Living in Ghana has been a wonderful experience for me. Being forced to step out of my comfort zone and submerse myself in a culture unlike my own has allowed me to see things in a new perspective.
I think if I could describe the country in one word, it would be “misunderstood.” I’ve met many people thus far that have come from America with a motivation to make a difference here in Ghana, which is admirable, but I feel as though they arrived here with the pretense that Ghana is at a place beneath us (America) and is therefore in need of our assistance. I hope to debunk this misconception, because what the rest of the world views as subpar I think of as differences in cultural values. In contrasts to many parts of America where people no longer have the time for small talk, where people go out there way to avoid eye contact, and where 10 or more friends could sit in a room together glued to their phones texting rather than engaging in casual conversation with each other, it is nice to be in an environment that values life in the moment. I think it is becoming natural to view places like Ghana as less advanced, but it’s more challenging to break the mold and realize that their state of affairs is not an implication of capability but rather an insight to the cultural influences that shape this society.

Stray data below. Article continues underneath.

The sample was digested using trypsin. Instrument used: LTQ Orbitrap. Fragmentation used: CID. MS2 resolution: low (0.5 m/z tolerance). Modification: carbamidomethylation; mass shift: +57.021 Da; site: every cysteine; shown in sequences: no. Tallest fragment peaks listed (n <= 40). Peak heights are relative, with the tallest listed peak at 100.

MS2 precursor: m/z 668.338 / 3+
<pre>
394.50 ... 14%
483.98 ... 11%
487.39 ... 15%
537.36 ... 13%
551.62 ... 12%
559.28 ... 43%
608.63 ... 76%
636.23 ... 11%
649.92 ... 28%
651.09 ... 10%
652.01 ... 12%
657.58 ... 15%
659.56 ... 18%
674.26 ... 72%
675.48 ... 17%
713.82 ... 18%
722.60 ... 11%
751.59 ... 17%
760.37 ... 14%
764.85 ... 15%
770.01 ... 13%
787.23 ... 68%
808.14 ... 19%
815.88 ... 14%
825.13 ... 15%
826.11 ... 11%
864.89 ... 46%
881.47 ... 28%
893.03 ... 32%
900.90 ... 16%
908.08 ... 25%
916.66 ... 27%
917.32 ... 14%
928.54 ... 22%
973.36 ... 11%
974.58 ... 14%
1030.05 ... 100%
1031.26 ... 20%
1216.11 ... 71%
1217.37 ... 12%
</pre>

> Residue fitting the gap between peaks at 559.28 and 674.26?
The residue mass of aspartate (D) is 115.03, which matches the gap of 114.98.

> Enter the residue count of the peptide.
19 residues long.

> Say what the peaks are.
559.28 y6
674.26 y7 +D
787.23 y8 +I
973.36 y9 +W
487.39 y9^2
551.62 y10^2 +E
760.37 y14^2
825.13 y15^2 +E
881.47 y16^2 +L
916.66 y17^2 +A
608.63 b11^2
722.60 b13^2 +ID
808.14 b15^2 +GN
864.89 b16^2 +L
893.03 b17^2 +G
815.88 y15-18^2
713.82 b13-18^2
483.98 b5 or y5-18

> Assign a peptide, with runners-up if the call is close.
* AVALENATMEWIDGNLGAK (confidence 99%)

It is typical for an American to leave a county and all of sudden appreciate that he/she has things like running water from pipelines or 24 hour electricity, and this is no doubt a beneficial realization. Still, it is just as appropriate to understand that these things are not actually necessities, but inherent desires that have become our standard of living. We as typical Americans could not fathom a world where certain resources were not readily (or always) available, and this restrains us from understanding how other civilizations get by with no complaints. It is easy to place labels on Ghana from overseas, and it is even easier to be consumed by these labels when the whole continent is so often plastered in the media with portrayals of poverty, violence, and war. But if we could step down from our totem pole for even a moment, people could see that Ghana has just as much to offer us as we can offer them.